What’s unnecessary about this is that every subscriber to EMusic knows they could find the music free on file-sharing services like Grokster (www.grokster.com) and Kazaa (www.kazaa.com). But they choose to obey the law and cough up. To me this is proof positive that most Internet folk are reasonable and law-abiding and want the artists they listen to to get some money for their work. And most would probably be happy to cough up more if it meant EMusic survived.
 
If EMusic survives it’s going to be down to whether its owners reckon it’s going to make money in the long run. If it does make money it’s going to be because its fans continue to sing its praises to others, in turn feeding more subscriptions, and, most importantly, the readiness of artists and labels to contribute their catalogues to the EMusic library. None of this is going to happen if EMusic treats its users like potential shoplifters.
 
EMusic, change your subscription model (there are some excellent suggestions on the newsgroup at http://groups.yahoo.com/ group/emusic-discussion) so that heavy and light users are catered for, but don’t drive away the very people who have helped proselytize your service. Otherwise they’ll slink back to illegal file sharing and I’ll have to root around in the dumpster for my old Dolly Parton records.

Column: MP3 burning

Loose Wire — Burning for An Eternal Flame

By Jeremy Wagstaff
from the 17 October 2002 edition of the Far Eastern Economic Review, (c) 2003, Dow Jones & Company, Inc.
Those of you who spent your lovesick adolescence painstakingly making compilation tapes for your paramour, wasting hours hunched over a record deck deciding on a perfect segue to Serge Gainsbourg and Jane Birkin exhaling their way through Je t’aime . . . Moi non plus, I’m happy to report that technological advances now make the process a less exacting experience. It’s nothing particularly revolutionary, but recent improvements in software and hardware have made compilation CDs something you can create at home, quickly and easily. Here’s how.
 
What you need are a CD writer, some music and some software. For Windows users I’d recommend Cakewalk’s new Pyro 2003 ($25 for a download version from www.cakewalk.com/ pyro), but you might also try Ahead’s Nero (about $40 from www.nero.com) or Roxio’s EasyCD Creator (about $90 from www.roxio.com).
 
First, the music. If you’re using CDs, programs like Pyro will convert them to a format that can be stored on a PC. These are either MP3 files or rival Windows Media Audio (WMA) files — a compressed format that loses a little of the original sound quality — or a wave file, which retains all the original range of sound, but makes for a whopping great file. Want to use your LPs, or a cassette? Pyro will handle those too, basically by having you plug the relevant machine — turntable, or tape player — into your PC, and playing the track so the PC can record it. Pyro can also remove any clicks, pops or other sound quirks that were either on the original, or which appeared during the transfer to PC.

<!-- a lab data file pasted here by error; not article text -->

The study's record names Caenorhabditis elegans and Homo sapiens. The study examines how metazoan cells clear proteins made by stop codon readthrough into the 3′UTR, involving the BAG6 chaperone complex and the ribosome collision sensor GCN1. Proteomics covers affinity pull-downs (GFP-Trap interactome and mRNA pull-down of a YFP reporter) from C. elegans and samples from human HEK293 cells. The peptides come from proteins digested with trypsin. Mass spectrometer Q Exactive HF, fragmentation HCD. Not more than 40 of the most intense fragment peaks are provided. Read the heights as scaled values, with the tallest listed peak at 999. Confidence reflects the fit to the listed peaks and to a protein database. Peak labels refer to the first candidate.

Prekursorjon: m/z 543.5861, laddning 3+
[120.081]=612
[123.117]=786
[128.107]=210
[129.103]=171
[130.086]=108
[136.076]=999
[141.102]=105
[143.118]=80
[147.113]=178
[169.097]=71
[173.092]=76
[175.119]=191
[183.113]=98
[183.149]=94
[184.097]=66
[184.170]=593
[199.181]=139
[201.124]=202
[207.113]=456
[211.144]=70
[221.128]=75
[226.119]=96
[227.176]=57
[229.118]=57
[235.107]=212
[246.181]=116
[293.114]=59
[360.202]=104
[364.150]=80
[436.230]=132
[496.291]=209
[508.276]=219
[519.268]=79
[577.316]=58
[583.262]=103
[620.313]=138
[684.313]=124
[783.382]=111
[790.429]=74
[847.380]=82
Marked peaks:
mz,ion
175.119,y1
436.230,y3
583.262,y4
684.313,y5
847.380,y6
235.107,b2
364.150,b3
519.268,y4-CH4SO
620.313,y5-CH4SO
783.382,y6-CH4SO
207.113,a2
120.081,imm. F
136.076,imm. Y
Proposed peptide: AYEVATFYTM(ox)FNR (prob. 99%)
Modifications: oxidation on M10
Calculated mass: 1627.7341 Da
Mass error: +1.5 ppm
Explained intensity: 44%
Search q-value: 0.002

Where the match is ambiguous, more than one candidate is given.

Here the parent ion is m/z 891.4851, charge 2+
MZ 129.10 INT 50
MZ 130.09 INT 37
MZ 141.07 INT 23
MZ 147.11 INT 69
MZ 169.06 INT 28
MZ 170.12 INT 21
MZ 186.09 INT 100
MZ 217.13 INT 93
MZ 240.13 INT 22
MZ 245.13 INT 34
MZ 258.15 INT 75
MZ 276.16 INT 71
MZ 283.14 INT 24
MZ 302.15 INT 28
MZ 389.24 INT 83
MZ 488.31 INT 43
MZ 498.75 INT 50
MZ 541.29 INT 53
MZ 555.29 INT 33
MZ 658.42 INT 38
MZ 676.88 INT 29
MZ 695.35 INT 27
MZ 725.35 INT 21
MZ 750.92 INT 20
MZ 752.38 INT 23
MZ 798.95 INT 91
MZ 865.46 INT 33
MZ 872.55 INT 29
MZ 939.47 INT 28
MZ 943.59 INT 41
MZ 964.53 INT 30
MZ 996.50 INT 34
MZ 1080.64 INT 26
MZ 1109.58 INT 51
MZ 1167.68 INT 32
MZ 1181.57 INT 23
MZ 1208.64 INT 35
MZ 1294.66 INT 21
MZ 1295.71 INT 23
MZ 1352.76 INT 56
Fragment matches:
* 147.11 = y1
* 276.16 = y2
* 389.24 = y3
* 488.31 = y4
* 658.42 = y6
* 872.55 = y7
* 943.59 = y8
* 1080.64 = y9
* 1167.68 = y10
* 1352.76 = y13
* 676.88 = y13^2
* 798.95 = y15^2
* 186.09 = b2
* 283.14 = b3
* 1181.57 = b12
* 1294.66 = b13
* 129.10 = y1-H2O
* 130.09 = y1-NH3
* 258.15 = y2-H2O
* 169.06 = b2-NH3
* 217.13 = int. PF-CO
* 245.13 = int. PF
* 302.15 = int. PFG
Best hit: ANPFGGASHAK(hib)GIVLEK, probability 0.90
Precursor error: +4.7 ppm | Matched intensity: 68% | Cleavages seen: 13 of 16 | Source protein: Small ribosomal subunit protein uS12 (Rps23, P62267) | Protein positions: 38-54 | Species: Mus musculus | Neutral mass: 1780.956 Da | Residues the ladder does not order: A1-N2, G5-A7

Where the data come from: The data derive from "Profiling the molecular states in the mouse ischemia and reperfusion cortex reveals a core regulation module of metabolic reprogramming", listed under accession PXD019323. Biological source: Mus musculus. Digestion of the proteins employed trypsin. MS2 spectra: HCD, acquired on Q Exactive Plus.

Pyro does all this quite intuitively, which is why I’d recommend it over other more feature-heavy, but less user-friendly, programs. That’s not to say Pyro isn’t powerful; Cakewalk made their name in music-recording software for pros and Pyro is a spin-off from that technology, so you’re in good hands. Once the tracks are in a format that Pyro can deal with, you can view them graphically as waveforms, like the jagged signals on heart-monitoring equipment. This is great for arranging the order of songs, and sorting out how you want them to follow on from one another.
 
Once again, Pyro makes this very easy: Click and drag a horizontal line over the waveform to set the volume of each song, and drag the ends of the same line to alter fades in and out. Drag the song’s waveform to alter the gap between each song, or overlap them for that wild party feel. In my day you could only do this with two turntables, fiddly cassettes, a mixer and a lot of patience, and if you got it wrong the first time there wasn’t much you could do about it except curse Serge Gainsbourg.
 
Once you’re happy with sound levels, segues and the overall brilliance of your compilation, it’s time to burn it to CD. This is also pretty straightforward, though I ran into some minor problems, probably as a result of my CD burner more than Pyro. Pyro could have done better on the error message, which ventured little more than something like ‘You’ve got a problem, dude.’
 
On balance, though, this is an excellent way to make CDs and it’s not as time consuming as it sounds. If halfway through you decide to add a song from elsewhere, Pyro handles it without any kerfuffle. If I had any complaints, I’d like to see better contextual help, which though innovative is too patchy to be helpful.
 
Programs like Pyro also make sense for the growing number of folk downloading music off the Internet, whether it’s from the dark and illegal world of post-Napster file sharing, or the uncertain, but legal, world of on-line music subscription. If you haven’t tried the latter, I’d recommend Emusic (www.emusic.com), which, for a monthly fee of just $10, allows you to download an unlimited number of MP3s from its sizeable library. You won’t find everything you’re looking for, but it’s a great way to check out new stuff, or come across some forgotten favourites. This isn’t for hi-fi perfectionists, but it’s a worthy successor to the grab-bag tapes of old.
 
Finally, suggestions please for what song should follow Je T’aime. I’m considering Eric Carmen’s original of All By Myself, but I’m open to suggestions.